Warming up for Rowing – How to get it right Part 3


In our last part of this mini-series on how to warm up, Raf Wyatt shares her insights.

Have you have ever had to battle to get your rowers to warm up before training? Before a race?  Before testing?  I mean, really warm up with sweat and raised heart rates and loose muscles and everything . . .?  Getting a little bit of jogging out of a crew doesn’t seem to take much of a coach’s energy, some light stretching aka sitting in the sun and chatting

Avon County Head of the River Rowing Races Avon County Head of the River Rowing Races (Photo credit: velodenz)

ditto but running, maybe jumping and once you’re on the water, actually pushing . . . oooh now we’re starting to talk about getting tired and using up vital energy before we even start and that means it’s the coach who’s got an elevated pulse!

Not everyone’s got the National team training on their doorstep showing off a routine that lasts at least 30 minutes >before they take their boat off the rack or step up to the ergometer.  Not everyone can take their crews to the World Championships so that they can sit alongside the warm-up lanes and see how hard those legs are working with every stroke.  And not everyone expects that our Club rowers, our beginners, our Juniors work at the same level.  But if you’ve ever witnessed the disappointment of someone failing to better their score on that machine or failing to race as well as they had trained then you know that you’ve got to prepare them to prepare themselves.

How long is a rowing warm up?

And 30 minutes?  That meets quite a lot of resistance in the minds of the young and the busy if you want to add it on to the time that the training session takes.  So here’s how I compromised.  I developed a race warm-up: something that would take a crew from their first strokes away from the pontoon to the start, ideally after 3km (2km being the length of the course, 1km in a 500m loop).  Bear in mind that this is for the first race of the day and that at a regatta I also have my crews both running and doing a series of callisthenic exercises that mimic the rowing stroke.  When we’re training we skip the running and exercises but do the first 5 minutes of the warm-up in half crews before repeating with the whole boat.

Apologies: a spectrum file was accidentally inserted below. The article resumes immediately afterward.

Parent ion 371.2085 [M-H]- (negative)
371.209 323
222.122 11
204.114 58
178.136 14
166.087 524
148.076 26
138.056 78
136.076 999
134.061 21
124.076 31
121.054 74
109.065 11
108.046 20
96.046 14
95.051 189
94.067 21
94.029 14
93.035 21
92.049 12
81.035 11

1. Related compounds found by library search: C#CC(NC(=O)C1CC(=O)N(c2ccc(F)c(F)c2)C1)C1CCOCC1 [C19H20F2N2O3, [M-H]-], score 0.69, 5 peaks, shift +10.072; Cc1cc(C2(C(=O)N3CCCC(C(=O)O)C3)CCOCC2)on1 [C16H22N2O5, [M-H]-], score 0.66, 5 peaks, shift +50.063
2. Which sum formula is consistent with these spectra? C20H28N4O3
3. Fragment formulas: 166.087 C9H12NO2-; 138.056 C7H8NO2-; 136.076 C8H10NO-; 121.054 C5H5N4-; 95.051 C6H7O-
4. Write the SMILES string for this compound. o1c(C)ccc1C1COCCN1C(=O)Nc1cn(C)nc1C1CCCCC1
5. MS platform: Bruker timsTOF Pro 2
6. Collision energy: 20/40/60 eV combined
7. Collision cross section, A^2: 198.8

It goes like this:

  • 1 minute each of rowing arms-and-bodies, full strokes at ¼-pressure, ½-pressure, ¾-pressure and full pressure at 18 rating (all of these strokes have a full-pressure finish – this is my campaign against boats slopping around at the finish – so ¼-pressure means you row lightly from the catch and push hard for the last quarter of the stroke, ½-pressure is pushing hard for the second half and so on)
  • 3-5 minutes rowing full strokes, full pressure at 24-26 rating
  • 1 minute full strokes, ½-pressure at 18 rating
  • 10 super strokes at 18 (pushing so hard that your knees are trembling after 8 strokes and the ergometer fan is roaring as loud as you can make it but keeping the rating at 18)
  • 1 minute full strokes, ½-pressure at 18 rating
  • 10 strokes over-rating (you’ve heard about that Japanese crew rating 60 out of the blocks?  Well, see if you can go higher.  Close your eyes coaches – this is UGLY)
  • 1 minute full strokes, ½-pressure at 18 rating
  • 10 strokes at race rating (Put the strength of the first 10 together with the speed of the second 10 and feel really comfortable doing whatever is the current race rating – something like 28 at the beginning of the season, aiming for 38 by the end)
  • 1-5 minutes at ½-pressure and rating 18 which may encompass a practice start

So there you are: 19 ½  minutes if there’s time and space, 12 ½ minutes if not and a step towards the ideal for those wanting to take our sport more seriously.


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This Post Has One Comment

  1. Penny Price

    Warm up for racing.. what a great idea… problem is the way we organise our head racing that we can be as warm as toast by the time we get to the start BUT we then sit around for an hour ,an hour and a quarter sometimes longer, rarely less. Even with space blankets loads of kit you just get cold. Masters womens crews are the most vulnerable here as we are usually boated first and racing last. The sport needs to sort this out. Racing cold is not a good idea for any crews.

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